Snow pack measurements this winter and spring were greater than last year. The additional spring snow melt means more and colder water than California has seen in several years. The swift water can create treacherous conditions for all recreationists -- waders, swimmers, paddlers, boaters, anglers and hikers cooling off at the water’s edge.
“The month of May traditionally marks the beginning of boating season in California,” said Lynn Sadler, DBW’s deputy director. “As we enjoy getting back out on and in the water, it is critical that we exercise extra caution and awareness, especially if venturing into unfamiliar waterways, or areas impacted by the drought. Have fun, but please stay safe.”
Below are some water safety tips:
Know the water
- Sudden immersion in cold water can stimulate the “gasp reflex,” causing an involuntary inhalation of air or water. It can even trigger cardiac arrest, temporary paralysis, hypothermia and drowning. When faced with swift water, even the strongest swimmers may be easily overwhelmed.
- Cold water entering the ear canal can cause vertigo and disorientation. This may confuse swimmers, causing them to venture deeper into the water.
- Recreating in PG&E canals and flumes is strictly prohibited. Stay out of these water conveyances, which are very dangerous due to slippery sides and fast moving water.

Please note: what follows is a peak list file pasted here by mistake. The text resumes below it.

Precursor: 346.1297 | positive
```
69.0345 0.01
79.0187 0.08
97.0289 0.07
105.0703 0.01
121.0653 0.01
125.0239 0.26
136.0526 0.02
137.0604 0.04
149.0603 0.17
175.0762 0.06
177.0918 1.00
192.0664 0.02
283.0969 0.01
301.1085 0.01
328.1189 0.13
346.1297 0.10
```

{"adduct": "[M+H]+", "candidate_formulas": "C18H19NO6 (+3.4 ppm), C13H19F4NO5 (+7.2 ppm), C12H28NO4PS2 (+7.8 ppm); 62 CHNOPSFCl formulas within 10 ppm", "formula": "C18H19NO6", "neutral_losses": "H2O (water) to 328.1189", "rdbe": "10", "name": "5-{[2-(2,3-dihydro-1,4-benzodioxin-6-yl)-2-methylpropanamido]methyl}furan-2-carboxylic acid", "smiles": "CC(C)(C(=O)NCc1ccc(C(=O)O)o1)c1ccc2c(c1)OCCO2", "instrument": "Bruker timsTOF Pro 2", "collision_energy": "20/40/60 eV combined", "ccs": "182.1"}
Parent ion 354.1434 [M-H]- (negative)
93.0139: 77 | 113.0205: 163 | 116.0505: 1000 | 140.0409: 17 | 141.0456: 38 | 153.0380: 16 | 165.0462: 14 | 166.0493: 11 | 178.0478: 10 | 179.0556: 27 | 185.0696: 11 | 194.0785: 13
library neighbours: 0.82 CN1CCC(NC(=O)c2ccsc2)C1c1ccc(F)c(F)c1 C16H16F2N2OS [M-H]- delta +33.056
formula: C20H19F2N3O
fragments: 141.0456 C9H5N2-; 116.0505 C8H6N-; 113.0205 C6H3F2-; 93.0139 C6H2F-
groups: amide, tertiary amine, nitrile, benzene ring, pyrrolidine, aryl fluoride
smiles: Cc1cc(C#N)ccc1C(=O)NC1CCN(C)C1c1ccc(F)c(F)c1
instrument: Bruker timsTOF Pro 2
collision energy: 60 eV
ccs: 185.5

- Swimming in open water is more difficult than in a swimming pool -- people tire more quickly and can get into trouble.
- Cold water causes impairment leading to fatalities. It reduces body heat 25 to 30 times faster than air does at the same temperature.
- Many unseen obstacles can be lurking below the water’s surface – this is especially the case during ongoing drought conditions. Swift water can make these obstacles even more treacherous. Guided trips for inexperienced paddlers are recommended.
- Conditions change quickly in open water and even the best swimmers can misjudge the water and their skills when boating or swimming. Wearing a properly-fitted U.S. Coast Guard-approved life jacket can increase survival time.
- A life jacket can also provide some thermal protection against the onset of hypothermia and keep you afloat until someone else can rescue you.
- Actively supervise children in and around open bodies of water, giving them your undivided attention. Appoint a designated “water watcher,” taking turns with other adults.
- Teach children that swimming in open water is not the same as swimming in a pool: they need to be aware of uneven surfaces, river currents, ocean undertow and changing weather.
- Every child under 13 must wear a Coast Guard-approved life jacket when on a moving recreational vessel of any length.
- A Coast Guard-approved life jacket must be carried for each person on board a boat. This includes rigid or inflatable paddlecraft.
- Every person on board a personal watercraft (popularly known as “jet skis”) and any person being towed behind a vessel must wear a Coast Guard-approved life jacket.
- It is against the law to operate a boat or water ski with a blood alcohol concentration of 0.08 percent or more. You can be arrested even when that number is less than 0.08 percent if conditions are deemed to be unsafe.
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